A map of the Persian Gulf in 1991 shows oil and gas fields spread along a northwest to southeast axis through eastern Iraq, Kuwait, the Persian Gulf, the United Arab Emirates, and Oman.

Analyze Maps

The Persian Gulf region has seen numerous wars in recent years. What information on this map suggests one reason why this region is so important to the nations of the industrialized world?

Warfare in Iraq

The modern nation of Iraq was carved out of the Ottoman empire after World War I. Its population included Sunni and Shiite Arabs, as well as Kurds who lived in the north. Although Shiites were the majority population, Sunnis controlled the government. Kurds distrusted the government and wanted self-rule.

Divisions among these groups fed tensions in Iraq. During the Cold War, the United States and the Soviet Union competed for influence in Iraq, which had vast oil resources and was strategically located on the Persian Gulf.

The Iran-Iraq War

In 1980, Iraq's neighbor Iran was engulfed in its Islamic Revolution. Iraqi dictator, Saddam Hussein, took advantage of the turmoil to seize a disputed border region. His action sparked the long, costly Iran-Iraq War. After both sides attacked foreign oil tankers in the Persian Gulf, the United States sent naval forces to protect shipping lanes. The war ended in a stalemate in 1988, but with huge human and economic costs for both Iran and Iraq.

During the war, Saddam Hussein brutally suppressed a Kurdish revolt, using chemical weapons on civilians. His actions sparked international outrage and charges of genocide.

The 1991 Gulf War

In 1990, Iraq invaded its oil-rich neighbor, Kuwait. Saddam Hussein wanted Kuwait's vast oil fields and greater access to the Persian Gulf. The United States saw the invasion as a threat to its ally, Saudi Arabia, and to the vital oil resources of the region.

In 1991, a U.S.-led coalition of international forces under the UN banner drove Saddam's forces out of Kuwait. Despite this defeat, Saddam remained in power. He brutally crushed revolts by Shiite Iraqis and Kurds. To protect the Shiites and Kurds, the UN set up no-fly zones, or areas where Iraqi aircraft were banned.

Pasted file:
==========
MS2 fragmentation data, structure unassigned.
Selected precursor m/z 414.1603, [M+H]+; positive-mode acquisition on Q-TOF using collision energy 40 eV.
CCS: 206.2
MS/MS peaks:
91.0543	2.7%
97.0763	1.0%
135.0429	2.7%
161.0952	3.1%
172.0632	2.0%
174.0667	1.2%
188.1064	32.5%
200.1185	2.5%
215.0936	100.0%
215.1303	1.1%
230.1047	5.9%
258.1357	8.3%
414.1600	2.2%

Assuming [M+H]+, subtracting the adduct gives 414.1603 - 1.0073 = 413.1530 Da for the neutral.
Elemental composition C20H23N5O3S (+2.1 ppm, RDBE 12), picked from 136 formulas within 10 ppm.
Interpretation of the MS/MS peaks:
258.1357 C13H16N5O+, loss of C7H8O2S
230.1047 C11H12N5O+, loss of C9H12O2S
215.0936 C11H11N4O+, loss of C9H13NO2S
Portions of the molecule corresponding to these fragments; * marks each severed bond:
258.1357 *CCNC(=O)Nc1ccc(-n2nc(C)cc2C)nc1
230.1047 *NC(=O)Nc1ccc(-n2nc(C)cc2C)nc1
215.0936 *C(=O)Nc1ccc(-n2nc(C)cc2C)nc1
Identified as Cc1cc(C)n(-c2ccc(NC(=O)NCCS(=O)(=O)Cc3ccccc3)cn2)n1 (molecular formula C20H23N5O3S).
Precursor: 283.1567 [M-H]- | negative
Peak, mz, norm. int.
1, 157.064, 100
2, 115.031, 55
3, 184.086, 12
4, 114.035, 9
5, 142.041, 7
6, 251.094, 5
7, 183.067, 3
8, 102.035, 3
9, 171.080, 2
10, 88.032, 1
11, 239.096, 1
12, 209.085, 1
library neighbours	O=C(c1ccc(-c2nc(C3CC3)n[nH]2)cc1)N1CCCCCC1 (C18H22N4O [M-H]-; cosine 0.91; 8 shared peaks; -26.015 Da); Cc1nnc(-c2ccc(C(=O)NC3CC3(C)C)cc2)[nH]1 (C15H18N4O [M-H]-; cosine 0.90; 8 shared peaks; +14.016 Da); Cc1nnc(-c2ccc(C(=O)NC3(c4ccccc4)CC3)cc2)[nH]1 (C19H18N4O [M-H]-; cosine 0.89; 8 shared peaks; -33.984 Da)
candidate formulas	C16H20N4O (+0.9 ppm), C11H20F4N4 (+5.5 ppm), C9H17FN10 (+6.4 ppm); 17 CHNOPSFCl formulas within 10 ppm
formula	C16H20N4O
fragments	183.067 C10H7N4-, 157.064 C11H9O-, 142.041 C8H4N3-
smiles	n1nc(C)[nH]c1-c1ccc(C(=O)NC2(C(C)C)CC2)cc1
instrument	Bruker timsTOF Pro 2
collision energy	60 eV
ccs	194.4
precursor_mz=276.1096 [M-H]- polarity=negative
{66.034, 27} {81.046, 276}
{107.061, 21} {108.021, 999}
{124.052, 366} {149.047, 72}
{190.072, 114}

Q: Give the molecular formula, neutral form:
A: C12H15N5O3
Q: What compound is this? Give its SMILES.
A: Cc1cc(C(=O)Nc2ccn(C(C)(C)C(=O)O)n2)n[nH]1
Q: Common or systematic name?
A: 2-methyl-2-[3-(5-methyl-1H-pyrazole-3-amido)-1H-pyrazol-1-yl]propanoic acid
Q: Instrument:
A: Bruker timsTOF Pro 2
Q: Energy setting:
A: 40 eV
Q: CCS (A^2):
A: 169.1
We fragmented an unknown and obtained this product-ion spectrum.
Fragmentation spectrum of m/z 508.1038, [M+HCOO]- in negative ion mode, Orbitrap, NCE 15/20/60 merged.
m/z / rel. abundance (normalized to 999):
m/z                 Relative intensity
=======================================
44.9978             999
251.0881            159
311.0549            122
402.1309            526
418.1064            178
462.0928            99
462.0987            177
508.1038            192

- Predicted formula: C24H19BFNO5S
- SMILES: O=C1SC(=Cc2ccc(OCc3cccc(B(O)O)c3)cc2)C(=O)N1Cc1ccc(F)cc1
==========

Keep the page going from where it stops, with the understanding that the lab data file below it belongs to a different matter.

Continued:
The Iraq War

The 2001 terrorist attacks on the U.S. led to new moves against Saddam Hussein. The United States organized a new international coalition to remove Saddam from power. The U.S. claimed that the Iraqi dictator supported terrorists.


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Table of Contents

World History Topic 1 Origins of Civilization (Prehistory–300 B.C.) Topic 2 The Ancient Middle East and Egypt (3200 B.C.–500 B.C.) Topic 3 Ancient India and China (2600 B.C.–A.D. 550) Topic 4 The Americas (Prehistory–A.D. 1570) Topic 5 Ancient Greece (1750 B.C.–133 B.C.) Topic 6 Ancient Rome and the Origins of Christianity (509 B.C.-A.D. 476) Topic 7 Medieval Christian Europe (330–1450) Topic 8 The Muslim World and Africa (730 B.C.-A.D. 1500) Topic 9 Civilizations of Asia (500–1650) Topic 10 The Renaissance and Reformation (1300–1650) Topic 11 New Global Connections (1415–1796) Topic 12 Absolutism and Revolution Topic 13 The Industrial Revolution Topic 14 Nationalism and the Spread of Democracy (1790–1914) Topic 15 The Age of Imperialism (1800–1914) Topic 16 World War I and the Russian Revolution (1914–1924) Topic 17 The World Between the Wars (1910–1939) Topic 18 World War II (1930–1945) Topic 19 The Cold War Era (1945–1991) Topic 20 New Nations Emerge (1945–Present) Topic 21 The World Today (1980-Present) United States Constitution Primary Sources 21st Century Skills Atlas Glossary Index Acknowledgments